Food / Science / World

What You Can Learn About Food from the Healthiest Countries in the World

The results are in and the facts about the American diet are not good. Data from 2009-2010 concluded that 78 million Americans are obese. By 2030, more than half of all adults will be obese. Americans are in the midst of a crisis of diet and exercise. In remaking the American diet, we should consider the three regions of the world where people live longest, are not obese and have healthy hearts. These three regions have important lessons for Americans on how to improve their diet.

Japan – Portion Control

The Japanese live longer than anyone on earth, which most researchers ascribe to the benefits of their fish-heavy diet. The Japanese also have the lowest incidence of obesity in the world, so considering their diet is a must for Americans who want to rethink the way they eat. The Japanese eat about 25 percent fewer calories than Americans, thanks to their propensity for creating beautifully arranged foods. The small portions thoughtfully arranged on the plate encourage people to enjoy looking at their food as much as they enjoy eating it.

Portion size is the main area where Americans seem to struggle. The Japanese make small plates, like sushi, that encourage you to eat and then pause while your stomach catches up with your brain. Practicing this kind of eating, where you emphasize slowing down the experience, has unexpected benefits. More often than not, you will realize you are full much sooner. In Japan they serve many foods in small plates and bowls rather than piling the food up on one plate. Again, this tricks your mind into feeling full sooner, since you are getting little tastes of everything and don’t feel pressure to “clean your plate.”

Mediterranean – Heart Healthy

The Mediterranean diet is one of the heart-healthiest you can eat. A large research project of over 1.5 million healthy adults concluded that the Mediterranean style of eating was linked to a lower risk of death from heart disease and cancer. It also was associated with lower risk of Parkinson’s and Alzheimer’s diseases. Why? The diet emphasizes mostly plant-based foods, like fruits, vegetables, and herbs. It includes consumption of whole grains and legumes, limits the use of sugar and salt in favor of spices and herbs and includes meat and fish sparingly. The diet relies on heart healthy fats – unsaturated fats found in food like salmon, olive oil, and nuts – for flavor rather than butter, with its higher sodium content. Best of all, the diet includes red wine, which has been linked to heart health in many studies.

Nordic – Anti-Inflammatory

The benefits of the Nordic diet were once ignored, but now the evidence is mounting that the Scandinavian diet is one of the world’s healthiest. In the Nordic countries, they focus on eating rye bread, oily fish, vegetables heavy in beta carotene and fermented milk and cheese. The diet stays away from processed foods, heavy meats and sugar, which are all food that can pack on the pounds and stress the heart. A study published in “The American Journal of Clinical Nutrition” revealed that the diet was comparable to a Mediterranean diet. Most importantly, the diet was found to reduce inflammation, which is linked to many chronic conditions and a higher risk of colon cancer.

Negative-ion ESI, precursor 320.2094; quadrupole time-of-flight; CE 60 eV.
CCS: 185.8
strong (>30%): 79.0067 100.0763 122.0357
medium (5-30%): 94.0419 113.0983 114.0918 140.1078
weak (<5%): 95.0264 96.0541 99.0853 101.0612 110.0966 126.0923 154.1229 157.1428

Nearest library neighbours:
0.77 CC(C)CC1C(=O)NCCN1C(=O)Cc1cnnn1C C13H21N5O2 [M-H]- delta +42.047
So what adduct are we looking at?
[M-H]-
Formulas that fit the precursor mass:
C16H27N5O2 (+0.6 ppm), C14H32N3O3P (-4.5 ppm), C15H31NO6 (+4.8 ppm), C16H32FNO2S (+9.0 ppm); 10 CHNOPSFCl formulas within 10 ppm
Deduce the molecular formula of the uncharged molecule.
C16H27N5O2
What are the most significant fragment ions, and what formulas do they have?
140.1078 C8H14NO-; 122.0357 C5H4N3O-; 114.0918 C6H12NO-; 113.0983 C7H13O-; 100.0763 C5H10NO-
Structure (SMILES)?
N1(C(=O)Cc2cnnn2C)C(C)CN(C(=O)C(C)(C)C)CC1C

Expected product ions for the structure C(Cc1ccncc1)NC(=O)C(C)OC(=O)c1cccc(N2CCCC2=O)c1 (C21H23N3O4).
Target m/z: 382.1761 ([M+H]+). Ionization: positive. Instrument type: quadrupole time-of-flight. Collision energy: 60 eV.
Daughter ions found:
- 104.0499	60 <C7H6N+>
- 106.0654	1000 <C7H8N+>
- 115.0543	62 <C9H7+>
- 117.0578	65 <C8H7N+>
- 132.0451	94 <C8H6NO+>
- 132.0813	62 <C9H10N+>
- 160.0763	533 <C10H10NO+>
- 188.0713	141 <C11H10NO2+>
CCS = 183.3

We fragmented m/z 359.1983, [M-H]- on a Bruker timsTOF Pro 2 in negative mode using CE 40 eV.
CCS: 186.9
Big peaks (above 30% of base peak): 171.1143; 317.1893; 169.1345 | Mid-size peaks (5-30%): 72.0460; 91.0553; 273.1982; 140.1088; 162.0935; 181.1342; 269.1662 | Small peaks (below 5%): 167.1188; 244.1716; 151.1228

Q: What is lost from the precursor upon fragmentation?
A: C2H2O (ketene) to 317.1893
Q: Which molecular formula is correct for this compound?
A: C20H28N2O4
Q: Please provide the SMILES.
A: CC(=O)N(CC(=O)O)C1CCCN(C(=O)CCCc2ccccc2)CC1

When it comes to meat, the Nordic countries tend to substitute red meat like beef for game and fish. That means people eat things like bison rather than ground beef, and fish rather than pork. The Mediterranean diet relies on olive oil, the Nordic countries use canola oil, which is the best oil for your heart. When it comes to vegetables, the Nordic people eat cruciferous veggies, which are known to fight inflammation and cancer. That means cabbage, broccoli, cauliflower and Brussels sprouts are frequently on the menu. They also eat berries, beets and leafy vegetables like spinach.


  1. Russel says:

    The Nordic diet is certainly the most intriguing.

  2. Skyler Fisher says:


  3. Genie says:

    You make good points about portion size. All you can eat here, buffets there we eat eat eat in the U.S.

  4. MinnieJo says:

    I read those French women don’t get fat books and I thought they were pure junk. Maybe I should read a Nordic one!

  5. MD Kennedy says:

    I am a huge Med Diet fan, but I am seeing a lot more about Nordic and “Viking” diets….something to consider when making food choices!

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